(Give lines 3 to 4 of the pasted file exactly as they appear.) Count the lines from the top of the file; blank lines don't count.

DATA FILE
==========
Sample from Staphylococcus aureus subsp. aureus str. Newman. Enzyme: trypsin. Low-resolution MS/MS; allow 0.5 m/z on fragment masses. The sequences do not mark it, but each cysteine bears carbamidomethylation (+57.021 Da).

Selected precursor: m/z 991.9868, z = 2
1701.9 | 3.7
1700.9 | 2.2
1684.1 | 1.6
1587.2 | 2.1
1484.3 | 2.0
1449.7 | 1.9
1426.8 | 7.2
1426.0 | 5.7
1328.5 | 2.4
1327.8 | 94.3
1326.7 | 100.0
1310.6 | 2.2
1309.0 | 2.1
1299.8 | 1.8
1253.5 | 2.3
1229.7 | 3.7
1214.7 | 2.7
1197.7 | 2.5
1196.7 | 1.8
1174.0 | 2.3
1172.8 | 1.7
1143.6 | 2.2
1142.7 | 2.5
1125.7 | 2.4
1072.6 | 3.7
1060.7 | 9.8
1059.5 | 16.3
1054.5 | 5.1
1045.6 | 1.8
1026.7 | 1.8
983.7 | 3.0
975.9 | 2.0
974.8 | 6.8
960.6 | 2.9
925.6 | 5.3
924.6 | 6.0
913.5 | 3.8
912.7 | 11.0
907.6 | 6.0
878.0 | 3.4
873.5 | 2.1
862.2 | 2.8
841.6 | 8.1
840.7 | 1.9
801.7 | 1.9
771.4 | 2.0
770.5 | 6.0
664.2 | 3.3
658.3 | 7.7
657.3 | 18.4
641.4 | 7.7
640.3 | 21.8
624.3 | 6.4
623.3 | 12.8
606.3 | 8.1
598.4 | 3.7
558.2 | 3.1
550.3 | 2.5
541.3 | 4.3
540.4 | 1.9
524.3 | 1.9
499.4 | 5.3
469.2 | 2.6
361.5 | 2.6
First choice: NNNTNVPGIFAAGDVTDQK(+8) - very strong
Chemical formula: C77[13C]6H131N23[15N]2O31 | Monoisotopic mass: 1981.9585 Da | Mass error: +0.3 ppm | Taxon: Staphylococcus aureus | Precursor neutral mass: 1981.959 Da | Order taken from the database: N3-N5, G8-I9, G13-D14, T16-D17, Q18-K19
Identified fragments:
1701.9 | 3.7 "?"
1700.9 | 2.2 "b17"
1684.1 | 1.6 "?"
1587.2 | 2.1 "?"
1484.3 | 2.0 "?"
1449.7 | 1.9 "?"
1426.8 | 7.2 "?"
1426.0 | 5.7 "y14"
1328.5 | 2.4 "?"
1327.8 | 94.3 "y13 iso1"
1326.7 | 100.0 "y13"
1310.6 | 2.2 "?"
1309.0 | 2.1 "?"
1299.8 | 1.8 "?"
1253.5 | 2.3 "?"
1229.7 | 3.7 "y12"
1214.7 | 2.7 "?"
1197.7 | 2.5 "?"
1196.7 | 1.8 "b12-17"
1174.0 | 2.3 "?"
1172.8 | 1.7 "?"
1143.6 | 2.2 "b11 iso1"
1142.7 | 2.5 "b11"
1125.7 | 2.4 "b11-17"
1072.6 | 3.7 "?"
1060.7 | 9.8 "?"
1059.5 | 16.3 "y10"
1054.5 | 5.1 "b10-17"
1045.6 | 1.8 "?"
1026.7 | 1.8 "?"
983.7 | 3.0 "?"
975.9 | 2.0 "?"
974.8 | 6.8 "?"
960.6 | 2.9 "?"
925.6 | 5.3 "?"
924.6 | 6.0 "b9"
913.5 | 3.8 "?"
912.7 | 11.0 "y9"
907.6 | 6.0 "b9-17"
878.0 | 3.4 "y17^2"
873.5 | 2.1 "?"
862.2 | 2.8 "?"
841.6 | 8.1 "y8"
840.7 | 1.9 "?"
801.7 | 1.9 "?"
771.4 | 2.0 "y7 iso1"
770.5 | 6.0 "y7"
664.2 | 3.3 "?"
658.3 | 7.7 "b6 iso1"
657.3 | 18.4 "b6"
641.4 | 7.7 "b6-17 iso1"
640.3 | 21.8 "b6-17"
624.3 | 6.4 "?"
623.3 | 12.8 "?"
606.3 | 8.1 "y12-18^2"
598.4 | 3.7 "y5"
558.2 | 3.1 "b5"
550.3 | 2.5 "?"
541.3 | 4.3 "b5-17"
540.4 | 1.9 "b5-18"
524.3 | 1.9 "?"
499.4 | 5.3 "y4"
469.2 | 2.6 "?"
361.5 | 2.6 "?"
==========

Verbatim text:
1701.9 | 3.7
1700.9 | 2.2